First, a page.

Specifically Christian newcomers to the study of Judaism frequently puzzle over why — as they themselves often put it — Jews “don’t believe in Jesus.” The reality is simply that the entire Jewish concept of who and what a Messiah actually is (or does) is just nothing like what Christians themselves have in mind, when […]
Today (as I write, Wednesday, October 24), millions of Muslims from all over the world are arriving in the holy city of Mecca, in Saudi Arabia. They are converging upon this holiest of Islamic holy cities on the eve of the annual period set aside each year to accommodate the millions of Muslim pilgrims who converge here each year in order to fulfill one of the mandatory “Five Pillars” of Islam: the Hajj, or pilgrimage to Mecca.
This pilgrimage is a mandatory religious duty, which must be completed at least once in the lifetime of every Muslim who is both physically and financially able to make the journey. This year (2012), some 3.4 million pilgrims are expected to attend.
The Hajj (Arabic for “pilgrimage”) occurs each year during the twelfth and final month of the Islamic calendar, a month referred to by its Arabic name of Dhu al-Hijjah. More narrowly, the precise period of time which is specifically set aside during this month to accommodate the annual pilgrimage runs from the 8th to the 12th days of Dhu al-Hijjah.
On the Western (or Gregorian) calendar for 2012, tomorrow — Thursday, October 25 — corresponds to the Islamic calendar’s 8th day of Dhu al-Hijjah. So, it is tomorrow that the five-day Hajj itself will formally begin.
The Islamic calendar, unlike the Western Gregorian calendar, is a lunar calendar. Because of differences in the lengths of months, and in precisely when months begin and end, there is a certain amount of inbuilt “drift” between the two calendars; their respective months are not always in sync with each other.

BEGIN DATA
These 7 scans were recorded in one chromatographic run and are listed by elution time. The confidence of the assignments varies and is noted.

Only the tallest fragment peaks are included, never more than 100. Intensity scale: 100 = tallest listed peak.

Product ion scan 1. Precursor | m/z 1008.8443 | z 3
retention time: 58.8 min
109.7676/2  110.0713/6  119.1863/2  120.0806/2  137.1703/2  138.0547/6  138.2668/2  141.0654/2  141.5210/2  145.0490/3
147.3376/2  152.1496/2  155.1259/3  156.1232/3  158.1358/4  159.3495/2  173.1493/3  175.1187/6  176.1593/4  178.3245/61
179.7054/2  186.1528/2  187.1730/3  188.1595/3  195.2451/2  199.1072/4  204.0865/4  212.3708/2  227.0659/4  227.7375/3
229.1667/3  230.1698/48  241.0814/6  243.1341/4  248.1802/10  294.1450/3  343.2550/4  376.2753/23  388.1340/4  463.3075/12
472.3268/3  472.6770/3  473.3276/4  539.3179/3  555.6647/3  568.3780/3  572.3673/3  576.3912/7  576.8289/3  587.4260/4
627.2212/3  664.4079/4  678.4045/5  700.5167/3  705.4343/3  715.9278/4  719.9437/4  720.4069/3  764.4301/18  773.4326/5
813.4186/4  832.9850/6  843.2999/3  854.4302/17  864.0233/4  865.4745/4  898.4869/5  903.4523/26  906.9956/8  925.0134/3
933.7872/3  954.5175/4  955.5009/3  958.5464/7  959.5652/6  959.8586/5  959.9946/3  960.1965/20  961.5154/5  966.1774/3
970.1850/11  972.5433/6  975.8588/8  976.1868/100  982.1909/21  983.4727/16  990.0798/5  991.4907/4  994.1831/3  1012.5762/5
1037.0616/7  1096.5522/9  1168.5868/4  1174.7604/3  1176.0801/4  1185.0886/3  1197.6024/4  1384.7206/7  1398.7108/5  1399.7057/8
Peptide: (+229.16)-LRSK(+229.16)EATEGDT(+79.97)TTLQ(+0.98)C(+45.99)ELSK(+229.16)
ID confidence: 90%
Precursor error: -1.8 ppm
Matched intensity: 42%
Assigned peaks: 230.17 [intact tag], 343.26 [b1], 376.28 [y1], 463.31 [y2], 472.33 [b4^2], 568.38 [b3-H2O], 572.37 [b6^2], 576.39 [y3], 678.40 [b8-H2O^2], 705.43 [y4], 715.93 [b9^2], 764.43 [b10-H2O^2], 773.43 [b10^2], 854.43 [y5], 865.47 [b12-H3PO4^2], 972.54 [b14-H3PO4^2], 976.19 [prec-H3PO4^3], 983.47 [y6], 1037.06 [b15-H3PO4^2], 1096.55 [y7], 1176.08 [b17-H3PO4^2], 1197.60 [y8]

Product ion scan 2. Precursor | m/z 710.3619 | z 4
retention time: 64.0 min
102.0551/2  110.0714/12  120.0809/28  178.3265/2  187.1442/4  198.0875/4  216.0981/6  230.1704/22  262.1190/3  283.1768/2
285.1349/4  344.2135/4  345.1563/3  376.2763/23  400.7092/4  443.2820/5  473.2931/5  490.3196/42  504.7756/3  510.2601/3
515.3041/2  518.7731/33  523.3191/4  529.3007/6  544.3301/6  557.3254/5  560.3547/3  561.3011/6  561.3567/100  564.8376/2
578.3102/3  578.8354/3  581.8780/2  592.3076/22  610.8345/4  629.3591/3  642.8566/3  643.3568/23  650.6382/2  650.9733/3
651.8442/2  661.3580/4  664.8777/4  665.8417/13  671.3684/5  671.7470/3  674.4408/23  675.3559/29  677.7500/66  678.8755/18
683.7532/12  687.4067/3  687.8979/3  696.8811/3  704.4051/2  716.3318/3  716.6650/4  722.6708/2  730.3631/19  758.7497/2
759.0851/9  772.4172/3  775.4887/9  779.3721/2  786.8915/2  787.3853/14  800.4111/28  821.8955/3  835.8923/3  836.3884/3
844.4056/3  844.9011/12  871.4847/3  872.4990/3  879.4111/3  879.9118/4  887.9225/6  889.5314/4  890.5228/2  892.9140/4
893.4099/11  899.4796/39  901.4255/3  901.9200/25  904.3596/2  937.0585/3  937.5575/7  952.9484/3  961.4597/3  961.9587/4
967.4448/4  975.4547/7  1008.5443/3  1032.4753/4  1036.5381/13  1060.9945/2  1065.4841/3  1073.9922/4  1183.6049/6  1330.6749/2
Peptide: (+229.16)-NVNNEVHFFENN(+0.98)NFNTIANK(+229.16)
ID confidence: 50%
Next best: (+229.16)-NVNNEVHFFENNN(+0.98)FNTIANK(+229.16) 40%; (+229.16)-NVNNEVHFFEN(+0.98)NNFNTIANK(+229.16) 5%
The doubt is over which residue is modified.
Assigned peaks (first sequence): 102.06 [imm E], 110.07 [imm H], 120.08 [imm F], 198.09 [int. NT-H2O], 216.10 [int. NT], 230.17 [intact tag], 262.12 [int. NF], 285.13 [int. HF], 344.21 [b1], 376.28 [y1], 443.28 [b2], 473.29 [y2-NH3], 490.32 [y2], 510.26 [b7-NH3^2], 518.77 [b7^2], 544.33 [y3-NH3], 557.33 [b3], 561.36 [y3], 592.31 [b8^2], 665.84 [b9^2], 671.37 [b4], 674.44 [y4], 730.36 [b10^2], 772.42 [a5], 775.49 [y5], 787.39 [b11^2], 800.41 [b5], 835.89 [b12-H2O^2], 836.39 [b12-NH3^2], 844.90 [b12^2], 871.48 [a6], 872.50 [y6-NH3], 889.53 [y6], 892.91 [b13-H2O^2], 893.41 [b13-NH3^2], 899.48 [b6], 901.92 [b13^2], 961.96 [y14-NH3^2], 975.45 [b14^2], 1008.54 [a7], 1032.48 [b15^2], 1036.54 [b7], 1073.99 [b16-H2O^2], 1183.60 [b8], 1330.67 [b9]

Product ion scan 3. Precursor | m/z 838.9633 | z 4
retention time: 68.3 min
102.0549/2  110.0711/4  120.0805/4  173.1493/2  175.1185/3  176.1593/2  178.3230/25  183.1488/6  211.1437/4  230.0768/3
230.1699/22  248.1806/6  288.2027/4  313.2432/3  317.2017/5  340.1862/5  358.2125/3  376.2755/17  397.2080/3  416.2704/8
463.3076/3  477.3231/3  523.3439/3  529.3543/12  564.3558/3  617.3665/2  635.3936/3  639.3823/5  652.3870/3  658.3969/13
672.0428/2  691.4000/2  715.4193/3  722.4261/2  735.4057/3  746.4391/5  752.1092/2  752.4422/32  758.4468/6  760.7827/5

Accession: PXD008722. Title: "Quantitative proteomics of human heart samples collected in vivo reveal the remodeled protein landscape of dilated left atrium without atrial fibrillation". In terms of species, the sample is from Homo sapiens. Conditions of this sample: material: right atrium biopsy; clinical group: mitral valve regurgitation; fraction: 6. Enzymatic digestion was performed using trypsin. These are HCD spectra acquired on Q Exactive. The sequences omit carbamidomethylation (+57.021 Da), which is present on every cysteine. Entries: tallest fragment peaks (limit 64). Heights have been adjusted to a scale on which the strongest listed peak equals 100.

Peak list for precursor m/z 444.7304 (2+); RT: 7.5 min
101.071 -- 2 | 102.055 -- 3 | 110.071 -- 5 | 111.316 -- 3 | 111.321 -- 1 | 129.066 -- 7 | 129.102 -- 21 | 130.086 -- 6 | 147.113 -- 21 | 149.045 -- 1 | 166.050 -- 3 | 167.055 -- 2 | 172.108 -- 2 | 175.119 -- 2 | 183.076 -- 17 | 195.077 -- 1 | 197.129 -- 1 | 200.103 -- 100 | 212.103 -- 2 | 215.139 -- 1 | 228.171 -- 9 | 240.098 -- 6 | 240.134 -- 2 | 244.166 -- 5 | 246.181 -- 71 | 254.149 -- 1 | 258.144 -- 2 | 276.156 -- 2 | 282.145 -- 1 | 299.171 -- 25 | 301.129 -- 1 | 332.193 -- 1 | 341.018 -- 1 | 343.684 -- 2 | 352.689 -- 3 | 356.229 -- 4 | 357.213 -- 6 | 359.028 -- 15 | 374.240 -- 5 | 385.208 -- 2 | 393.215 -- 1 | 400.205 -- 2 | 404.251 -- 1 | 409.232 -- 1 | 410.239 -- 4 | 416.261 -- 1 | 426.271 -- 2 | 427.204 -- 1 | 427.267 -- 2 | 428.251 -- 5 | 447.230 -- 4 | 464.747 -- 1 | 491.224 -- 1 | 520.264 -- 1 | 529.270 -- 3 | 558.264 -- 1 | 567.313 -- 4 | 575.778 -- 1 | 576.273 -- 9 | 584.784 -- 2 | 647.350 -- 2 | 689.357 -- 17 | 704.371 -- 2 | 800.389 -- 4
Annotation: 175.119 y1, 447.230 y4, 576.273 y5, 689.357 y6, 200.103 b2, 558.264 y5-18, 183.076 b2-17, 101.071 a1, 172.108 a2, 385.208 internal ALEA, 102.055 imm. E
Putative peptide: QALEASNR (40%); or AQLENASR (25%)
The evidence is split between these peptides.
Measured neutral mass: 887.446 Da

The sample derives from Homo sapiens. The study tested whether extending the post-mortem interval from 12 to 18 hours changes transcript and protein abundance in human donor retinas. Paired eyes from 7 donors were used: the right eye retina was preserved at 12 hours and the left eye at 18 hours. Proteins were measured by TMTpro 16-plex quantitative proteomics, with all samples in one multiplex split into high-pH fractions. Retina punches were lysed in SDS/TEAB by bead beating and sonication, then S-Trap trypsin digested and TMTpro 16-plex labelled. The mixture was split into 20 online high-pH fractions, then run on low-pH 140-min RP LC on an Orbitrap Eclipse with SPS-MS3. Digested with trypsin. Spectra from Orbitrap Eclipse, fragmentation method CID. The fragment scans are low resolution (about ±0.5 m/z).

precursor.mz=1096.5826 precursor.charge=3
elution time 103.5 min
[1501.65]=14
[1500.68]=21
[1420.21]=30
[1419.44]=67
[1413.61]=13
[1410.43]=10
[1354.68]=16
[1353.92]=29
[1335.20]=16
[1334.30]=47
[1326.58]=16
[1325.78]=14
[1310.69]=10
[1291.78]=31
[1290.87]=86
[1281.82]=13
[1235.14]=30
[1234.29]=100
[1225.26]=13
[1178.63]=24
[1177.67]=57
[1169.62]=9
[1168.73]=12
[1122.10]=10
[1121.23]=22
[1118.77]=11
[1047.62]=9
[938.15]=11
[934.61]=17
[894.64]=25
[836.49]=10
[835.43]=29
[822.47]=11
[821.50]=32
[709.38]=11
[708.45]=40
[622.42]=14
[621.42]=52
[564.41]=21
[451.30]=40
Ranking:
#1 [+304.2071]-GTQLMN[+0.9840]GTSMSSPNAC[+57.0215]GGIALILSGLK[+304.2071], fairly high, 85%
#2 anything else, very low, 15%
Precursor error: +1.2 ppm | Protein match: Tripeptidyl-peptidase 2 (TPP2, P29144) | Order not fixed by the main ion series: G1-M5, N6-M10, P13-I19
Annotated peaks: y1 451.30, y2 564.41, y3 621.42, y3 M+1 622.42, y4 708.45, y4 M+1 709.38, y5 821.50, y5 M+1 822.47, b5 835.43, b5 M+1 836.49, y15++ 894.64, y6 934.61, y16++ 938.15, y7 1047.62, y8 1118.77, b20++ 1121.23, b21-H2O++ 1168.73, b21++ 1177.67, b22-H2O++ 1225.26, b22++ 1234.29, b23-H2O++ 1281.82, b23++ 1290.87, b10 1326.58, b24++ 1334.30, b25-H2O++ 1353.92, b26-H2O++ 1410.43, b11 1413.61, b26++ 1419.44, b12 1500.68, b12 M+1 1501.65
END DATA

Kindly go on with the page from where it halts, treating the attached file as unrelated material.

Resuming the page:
This means that Islamic calendar months, such as the month of Ramadan or the month of Dhu al-Hijjah, do not always correspond to the same days or months each year on the Gregorian calendar. Last year, for example, the month of the Hajj (Dhu al-Hijjah) fell upon Oct 28 through Nov 25, 2011. Next year, by contrast, the month of the Hajj will occur Oct 6 through Nov 4, 2013.
This year, however, the lunar month of Dhu al-Hijjah will coincide with October 17 through November 14, 2012. And the specific five-day Hajj period itself will run October 25 – 29, 2012. (Last year, due to Gregorian/Islamic calendar “drift,” the Hajj ran November 4 – 7, 2011)
During this brief time frame, over three million Muslim pilgrims from around the globe will participate in one of the world’s largest religious pilgrimages. Islam’s holy prophet Muhammad himself performed the Hajj, but the roots of this ritual pilgrimage at Mecca are also believed by Muslims to stretch all the way back to the time of the ancient patriarch Abraham.
For Muslims, this once-in-a-lifetime pilgrimage experience is a profound, deeply moving, even life-changing event. For additional specific details on the nature of the Hajj itself and what it consists of, please refer to my special article entitled “The Hajj: Pilgrimage to Mecca,” currently featured on the Beliefnet.com home page.